Calcium/Calpain mediated regulation of cyclic nucleotide phosphodiesterases, PDE3A and PDE5, in human platelets
© Rybalkina et al; licensee BioMed Central Ltd. 2011
Published: 1 August 2011
Calpain, intracellular non-lysosomal calcium-dependent proteinase, is activated by a number of signaling pathways that lead to the elevation of intraplatelet calcium concentrations. Physiological roles of calpain, highly expressed in platelets, include regulation of platelet aggregation and adhesion, while excessive activation of calpain in such pathological disorders as diabetes could cause changes in platelet functions, resulting in platelet hyperactivation. Platelets from diabetic patients are also characterized by resistance to nitric oxide inhibition. Here we examined if calpain could regulate major cAMP and cGMP hydrolyzing phosphodiesterases (PDEs), PDE3A and PDE5, in human platelets.
Elevation of cytosolic calcium in human platelets with A23187 as well as treatments with thapsigargin, resulted in increases of catalytic activities of PDE3A and PDE5. These changes were accomplished by their partial proteolysis. Our data showed that calpain was responsible for cleavage of PDE3A and PDE5. Calpain, activated by an increase of cytoplasmic Ca, induced limited proteolysis of cyclic nucleotide PDEs, whereas calpeptin, a calpain inhibitor, was able to block the proteolytic effects of calpain. PDE3A was very susceptible to the duration of calpain proteolysis, and prolonged exposure of PDE3A to the activated calpain led to the generation of several truncated forms of PDE3A with lower catalytic activities.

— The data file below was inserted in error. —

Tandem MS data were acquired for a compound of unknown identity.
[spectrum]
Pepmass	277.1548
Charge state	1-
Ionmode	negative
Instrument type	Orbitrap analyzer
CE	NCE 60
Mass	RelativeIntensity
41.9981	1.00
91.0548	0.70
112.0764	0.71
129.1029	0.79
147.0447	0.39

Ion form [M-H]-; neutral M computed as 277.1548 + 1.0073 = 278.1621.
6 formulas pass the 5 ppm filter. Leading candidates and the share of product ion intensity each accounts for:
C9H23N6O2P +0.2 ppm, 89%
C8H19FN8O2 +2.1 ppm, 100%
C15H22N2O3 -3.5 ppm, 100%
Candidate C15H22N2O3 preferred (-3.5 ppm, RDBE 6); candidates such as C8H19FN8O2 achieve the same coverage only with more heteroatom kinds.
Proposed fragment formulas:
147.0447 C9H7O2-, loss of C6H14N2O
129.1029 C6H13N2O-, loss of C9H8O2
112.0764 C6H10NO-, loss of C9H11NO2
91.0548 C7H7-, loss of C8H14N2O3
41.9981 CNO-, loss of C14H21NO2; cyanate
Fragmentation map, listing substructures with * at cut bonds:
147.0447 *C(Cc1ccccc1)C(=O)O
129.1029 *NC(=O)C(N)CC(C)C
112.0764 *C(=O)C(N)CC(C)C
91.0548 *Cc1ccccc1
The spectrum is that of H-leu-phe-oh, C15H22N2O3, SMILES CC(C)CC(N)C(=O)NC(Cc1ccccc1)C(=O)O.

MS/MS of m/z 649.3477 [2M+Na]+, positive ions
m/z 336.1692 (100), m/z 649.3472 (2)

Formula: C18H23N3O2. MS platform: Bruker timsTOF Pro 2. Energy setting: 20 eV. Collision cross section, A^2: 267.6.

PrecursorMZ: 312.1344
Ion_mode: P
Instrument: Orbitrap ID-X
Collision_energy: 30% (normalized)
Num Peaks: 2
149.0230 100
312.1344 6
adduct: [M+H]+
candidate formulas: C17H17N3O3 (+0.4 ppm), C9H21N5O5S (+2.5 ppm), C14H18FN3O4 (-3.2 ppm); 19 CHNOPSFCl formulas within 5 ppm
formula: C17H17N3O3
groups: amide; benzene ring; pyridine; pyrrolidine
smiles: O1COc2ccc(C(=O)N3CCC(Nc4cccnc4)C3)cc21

Contrary to PDE3A, calpain cleaved only a part of the N-terminal domain of PDE5, a region before the PKG- (serine-102) phosphorylation site. This truncated form of PDE5 was stable and the only one produced by calpain during its activation. Calpain-activated PDE5 also showed higher sensitivity towards inhibition by a PDE5 specific inhibitor, sildenafil.
Confocal immunofluorescence analyses of PDE5 localization in spreading platelets identified PDE5 mostly in the center, around inner actin rings. Calcium treatments changed platelets morphology and PDE5 localization, showing diffuse cellular staining.
Thus our data suggest that Calcium/Calpain induced cleavage of PDE3A and PDE5 may represent a novel mechanism of regulation of cyclic nucleotide PDEs in platelets during development of diabetes and cardiovascular dysfunctions.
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